Medial entorhinal grid cells display strikingly symmetric spatial firing patterns. The clarity of these patterns motivated the use of specific activity pattern shapes to classify entorhinal cell types. While this approach successfully revealed cells that encode boundaries, head direction, and running speed, it left a majority of cells unclassified, and its pre-defined nature may have missed unconventional, yet important coding properties. Here, we apply an unbiased statistical approach to search for cells that encode navigationally relevant variables...
April 19, 2017: Neuron
https://www.readbyqxmd.com/read/28383917/local-fitting-of-the-kohn-sham-density-in-a-gaussian-and-plane-waves-scheme-for-large-scale-density-functional-theory-simulations
#7
Dorothea Golze, Marcella Iannuzzi, Juerg Hutter
A local resolution-of-the-identity (LRI) approach is introduced in combination with the Gaussian and plane waves (GPW) scheme to enable large-scale Kohn-Sham density functional theory calculations. In GPW, the computational bottleneck is typically the description of the total charge density on real-space grids. Introducing the LRI approximation, the linear scaling of the GPW approach with respect to system size is retained, while the prefactor for the grid operations is reduced. The density fitting is an O(N) scaling process implemented by approximating the atomic pair densities by an expansion in one-center fit functions...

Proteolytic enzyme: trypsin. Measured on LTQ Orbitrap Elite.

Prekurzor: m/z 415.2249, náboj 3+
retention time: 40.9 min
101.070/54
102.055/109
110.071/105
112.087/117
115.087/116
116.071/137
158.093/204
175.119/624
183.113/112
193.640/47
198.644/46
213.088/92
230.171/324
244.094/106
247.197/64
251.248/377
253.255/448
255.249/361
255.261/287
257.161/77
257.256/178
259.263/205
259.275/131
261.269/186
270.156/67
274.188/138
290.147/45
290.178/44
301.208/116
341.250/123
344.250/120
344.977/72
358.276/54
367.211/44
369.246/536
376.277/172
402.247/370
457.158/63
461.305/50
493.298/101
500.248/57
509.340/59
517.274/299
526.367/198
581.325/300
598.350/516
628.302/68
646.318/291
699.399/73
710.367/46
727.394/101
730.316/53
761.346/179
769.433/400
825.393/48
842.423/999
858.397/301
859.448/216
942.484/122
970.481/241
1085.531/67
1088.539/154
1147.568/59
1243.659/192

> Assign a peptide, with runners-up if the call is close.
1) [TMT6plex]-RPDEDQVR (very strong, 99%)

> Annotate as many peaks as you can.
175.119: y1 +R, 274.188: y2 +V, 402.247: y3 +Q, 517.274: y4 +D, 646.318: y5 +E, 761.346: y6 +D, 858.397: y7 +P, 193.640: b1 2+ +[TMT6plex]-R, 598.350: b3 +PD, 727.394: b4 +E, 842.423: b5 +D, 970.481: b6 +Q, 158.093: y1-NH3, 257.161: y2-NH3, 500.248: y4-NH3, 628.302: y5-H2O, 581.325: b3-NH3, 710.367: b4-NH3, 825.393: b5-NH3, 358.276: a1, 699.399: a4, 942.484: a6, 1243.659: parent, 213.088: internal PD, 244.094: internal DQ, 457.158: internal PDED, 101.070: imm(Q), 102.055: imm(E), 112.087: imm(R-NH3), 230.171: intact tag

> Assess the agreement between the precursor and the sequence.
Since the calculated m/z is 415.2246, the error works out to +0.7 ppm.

April 6, 2017: Journal of Chemical Theory and Computation
https://www.readbyqxmd.com/read/28380248/development-of-an-asset-value-map-for-disaster-risk-assessment-in-china-by-spatial-disaggregation-using-ancillary-remote-sensing-data
#8
Jidong Wu, Ying Li, Ning Li, Peijun Shi
The extent of economic losses due to a natural hazard and disaster depends largely on the spatial distribution of asset values in relation to the hazard intensity distribution within the affected area. Given that statistical data on asset value are collected by administrative units in China, generating spatially explicit asset exposure maps remains a key challenge for rapid postdisaster economic loss assessment. The goal of this study is to introduce a top-down (or downscaling) approach to disaggregate administrative-unit level asset value to grid-cell level...